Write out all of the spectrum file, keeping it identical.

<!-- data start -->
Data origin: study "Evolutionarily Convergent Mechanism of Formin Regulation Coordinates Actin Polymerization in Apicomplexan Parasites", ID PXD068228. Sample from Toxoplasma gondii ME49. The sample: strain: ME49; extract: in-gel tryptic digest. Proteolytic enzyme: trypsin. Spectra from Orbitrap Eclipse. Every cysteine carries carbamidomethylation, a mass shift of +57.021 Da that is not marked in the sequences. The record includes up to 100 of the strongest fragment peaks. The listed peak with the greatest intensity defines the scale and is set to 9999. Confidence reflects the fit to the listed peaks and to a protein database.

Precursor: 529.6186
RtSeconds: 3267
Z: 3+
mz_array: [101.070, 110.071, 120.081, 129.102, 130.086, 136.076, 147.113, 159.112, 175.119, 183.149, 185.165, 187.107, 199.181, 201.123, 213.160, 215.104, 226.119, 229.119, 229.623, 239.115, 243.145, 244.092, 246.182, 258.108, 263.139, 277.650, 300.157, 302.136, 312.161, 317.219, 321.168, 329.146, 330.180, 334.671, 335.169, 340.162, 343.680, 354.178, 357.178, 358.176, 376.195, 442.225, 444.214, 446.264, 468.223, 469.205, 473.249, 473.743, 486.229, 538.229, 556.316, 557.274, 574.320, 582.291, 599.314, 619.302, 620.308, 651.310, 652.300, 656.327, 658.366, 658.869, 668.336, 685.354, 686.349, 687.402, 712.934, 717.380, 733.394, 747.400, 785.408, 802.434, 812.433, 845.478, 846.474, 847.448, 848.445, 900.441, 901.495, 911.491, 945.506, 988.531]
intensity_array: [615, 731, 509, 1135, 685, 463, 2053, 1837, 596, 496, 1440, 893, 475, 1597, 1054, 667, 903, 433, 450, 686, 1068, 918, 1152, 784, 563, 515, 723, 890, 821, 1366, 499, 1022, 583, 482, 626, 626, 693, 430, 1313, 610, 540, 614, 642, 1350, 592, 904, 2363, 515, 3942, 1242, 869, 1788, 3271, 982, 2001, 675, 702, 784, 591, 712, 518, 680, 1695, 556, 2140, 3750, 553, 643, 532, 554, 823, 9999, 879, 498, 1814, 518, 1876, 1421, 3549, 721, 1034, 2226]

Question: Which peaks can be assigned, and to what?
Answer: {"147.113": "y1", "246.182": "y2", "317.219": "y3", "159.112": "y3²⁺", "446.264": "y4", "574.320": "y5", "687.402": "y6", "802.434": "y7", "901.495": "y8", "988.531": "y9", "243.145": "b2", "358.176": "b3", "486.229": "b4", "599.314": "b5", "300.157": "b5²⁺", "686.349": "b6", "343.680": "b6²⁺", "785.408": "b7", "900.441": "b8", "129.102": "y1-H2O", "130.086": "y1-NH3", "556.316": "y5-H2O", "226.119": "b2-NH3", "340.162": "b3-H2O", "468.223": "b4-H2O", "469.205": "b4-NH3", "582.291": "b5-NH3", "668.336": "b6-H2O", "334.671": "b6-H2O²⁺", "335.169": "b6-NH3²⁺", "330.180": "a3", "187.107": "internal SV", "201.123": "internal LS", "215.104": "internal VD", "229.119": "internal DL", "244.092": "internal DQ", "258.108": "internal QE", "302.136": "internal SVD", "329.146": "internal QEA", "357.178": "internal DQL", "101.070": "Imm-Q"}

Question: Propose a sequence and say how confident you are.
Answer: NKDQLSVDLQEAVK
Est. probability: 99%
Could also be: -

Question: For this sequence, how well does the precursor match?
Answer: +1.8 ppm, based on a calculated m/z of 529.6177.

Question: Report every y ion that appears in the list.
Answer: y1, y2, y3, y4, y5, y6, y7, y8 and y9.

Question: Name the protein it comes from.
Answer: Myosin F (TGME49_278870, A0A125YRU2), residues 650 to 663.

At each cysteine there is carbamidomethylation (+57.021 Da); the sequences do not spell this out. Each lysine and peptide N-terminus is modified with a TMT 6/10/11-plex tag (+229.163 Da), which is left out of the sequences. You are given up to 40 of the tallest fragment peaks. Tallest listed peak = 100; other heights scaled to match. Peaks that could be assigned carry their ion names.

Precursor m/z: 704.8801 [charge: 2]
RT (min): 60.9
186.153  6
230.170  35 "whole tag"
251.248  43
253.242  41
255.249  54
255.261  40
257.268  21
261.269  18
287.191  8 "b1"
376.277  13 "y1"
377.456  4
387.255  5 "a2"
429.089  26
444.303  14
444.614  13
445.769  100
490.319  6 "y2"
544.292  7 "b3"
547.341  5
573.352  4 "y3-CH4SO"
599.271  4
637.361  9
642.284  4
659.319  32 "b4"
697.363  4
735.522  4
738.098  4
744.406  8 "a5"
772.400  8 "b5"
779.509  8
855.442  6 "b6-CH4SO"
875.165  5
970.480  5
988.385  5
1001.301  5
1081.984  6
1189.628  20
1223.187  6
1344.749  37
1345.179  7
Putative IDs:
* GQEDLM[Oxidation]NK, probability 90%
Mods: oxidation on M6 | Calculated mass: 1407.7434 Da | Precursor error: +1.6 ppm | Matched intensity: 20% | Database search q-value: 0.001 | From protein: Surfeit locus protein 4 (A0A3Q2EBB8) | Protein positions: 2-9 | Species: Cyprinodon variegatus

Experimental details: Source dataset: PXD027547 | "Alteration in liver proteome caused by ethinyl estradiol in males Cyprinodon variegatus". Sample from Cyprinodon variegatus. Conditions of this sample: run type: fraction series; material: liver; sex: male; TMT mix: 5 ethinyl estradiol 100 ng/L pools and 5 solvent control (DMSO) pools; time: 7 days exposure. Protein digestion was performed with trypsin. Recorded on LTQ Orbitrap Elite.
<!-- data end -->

Data origin: study "Evolutionarily Convergent Mechanism of Formin Regulation Coordinates Actin Polymerization in Apicomplexan Parasites", ID PXD068228. Sample from Toxoplasma gondii ME49. The sample: strain: ME49; extract: in-gel tryptic digest. Proteolytic enzyme: trypsin. Spectra from Orbitrap Eclipse. Every cysteine carries carbamidomethylation, a mass shift of +57.021 Da that is not marked in the sequences. The record includes up to 100 of the strongest fragment peaks. The listed peak with the greatest intensity defines the scale and is set to 9999. Confidence reflects the fit to the listed peaks and to a protein database.

Precursor: 529.6186
RtSeconds: 3267
Z: 3+
mz_array: [101.070, 110.071, 120.081, 129.102, 130.086, 136.076, 147.113, 159.112, 175.119, 183.149, 185.165, 187.107, 199.181, 201.123, 213.160, 215.104, 226.119, 229.119, 229.623, 239.115, 243.145, 244.092, 246.182, 258.108, 263.139, 277.650, 300.157, 302.136, 312.161, 317.219, 321.168, 329.146, 330.180, 334.671, 335.169, 340.162, 343.680, 354.178, 357.178, 358.176, 376.195, 442.225, 444.214, 446.264, 468.223, 469.205, 473.249, 473.743, 486.229, 538.229, 556.316, 557.274, 574.320, 582.291, 599.314, 619.302, 620.308, 651.310, 652.300, 656.327, 658.366, 658.869, 668.336, 685.354, 686.349, 687.402, 712.934, 717.380, 733.394, 747.400, 785.408, 802.434, 812.433, 845.478, 846.474, 847.448, 848.445, 900.441, 901.495, 911.491, 945.506, 988.531]
intensity_array: [615, 731, 509, 1135, 685, 463, 2053, 1837, 596, 496, 1440, 893, 475, 1597, 1054, 667, 903, 433, 450, 686, 1068, 918, 1152, 784, 563, 515, 723, 890, 821, 1366, 499, 1022, 583, 482, 626, 626, 693, 430, 1313, 610, 540, 614, 642, 1350, 592, 904, 2363, 515, 3942, 1242, 869, 1788, 3271, 982, 2001, 675, 702, 784, 591, 712, 518, 680, 1695, 556, 2140, 3750, 553, 643, 532, 554, 823, 9999, 879, 498, 1814, 518, 1876, 1421, 3549, 721, 1034, 2226]

Question: Which peaks can be assigned, and to what?
Answer: {"147.113": "y1", "246.182": "y2", "317.219": "y3", "159.112": "y3²⁺", "446.264": "y4", "574.320": "y5", "687.402": "y6", "802.434": "y7", "901.495": "y8", "988.531": "y9", "243.145": "b2", "358.176": "b3", "486.229": "b4", "599.314": "b5", "300.157": "b5²⁺", "686.349": "b6", "343.680": "b6²⁺", "785.408": "b7", "900.441": "b8", "129.102": "y1-H2O", "130.086": "y1-NH3", "556.316": "y5-H2O", "226.119": "b2-NH3", "340.162": "b3-H2O", "468.223": "b4-H2O", "469.205": "b4-NH3", "582.291": "b5-NH3", "668.336": "b6-H2O", "334.671": "b6-H2O²⁺", "335.169": "b6-NH3²⁺", "330.180": "a3", "187.107": "internal SV", "201.123": "internal LS", "215.104": "internal VD", "229.119": "internal DL", "244.092": "internal DQ", "258.108": "internal QE", "302.136": "internal SVD", "329.146": "internal QEA", "357.178": "internal DQL", "101.070": "Imm-Q"}

Question: Propose a sequence and say how confident you are.
Answer: NKDQLSVDLQEAVK
Est. probability: 99%
Could also be: -

Question: For this sequence, how well does the precursor match?
Answer: +1.8 ppm, based on a calculated m/z of 529.6177.

Question: Report every y ion that appears in the list.
Answer: y1, y2, y3, y4, y5, y6, y7, y8 and y9.

Question: Name the protein it comes from.
Answer: Myosin F (TGME49_278870, A0A125YRU2), residues 650 to 663.

At each cysteine there is carbamidomethylation (+57.021 Da); the sequences do not spell this out. Each lysine and peptide N-terminus is modified with a TMT 6/10/11-plex tag (+229.163 Da), which is left out of the sequences. You are given up to 40 of the tallest fragment peaks. Tallest listed peak = 100; other heights scaled to match. Peaks that could be assigned carry their ion names.

Precursor m/z: 704.8801 [charge: 2]
RT (min): 60.9
186.153  6
230.170  35 "whole tag"
251.248  43
253.242  41
255.249  54
255.261  40
257.268  21
261.269  18
287.191  8 "b1"
376.277  13 "y1"
377.456  4
387.255  5 "a2"
429.089  26
444.303  14
444.614  13
445.769  100
490.319  6 "y2"
544.292  7 "b3"
547.341  5
573.352  4 "y3-CH4SO"
599.271  4
637.361  9
642.284  4
659.319  32 "b4"
697.363  4
735.522  4
738.098  4
744.406  8 "a5"
772.400  8 "b5"
779.509  8
855.442  6 "b6-CH4SO"
875.165  5
970.480  5
988.385  5
1001.301  5
1081.984  6
1189.628  20
1223.187  6
1344.749  37
1345.179  7
Putative IDs:
* GQEDLM[Oxidation]NK, probability 90%
Mods: oxidation on M6 | Calculated mass: 1407.7434 Da | Precursor error: +1.6 ppm | Matched intensity: 20% | Database search q-value: 0.001 | From protein: Surfeit locus protein 4 (A0A3Q2EBB8) | Protein positions: 2-9 | Species: Cyprinodon variegatus

Experimental details: Source dataset: PXD027547 | "Alteration in liver proteome caused by ethinyl estradiol in males Cyprinodon variegatus". Sample from Cyprinodon variegatus. Conditions of this sample: run type: fraction series; material: liver; sex: male; TMT mix: 5 ethinyl estradiol 100 ng/L pools and 5 solvent control (DMSO) pools; time: 7 days exposure. Protein digestion was performed with trypsin. Recorded on LTQ Orbitrap Elite.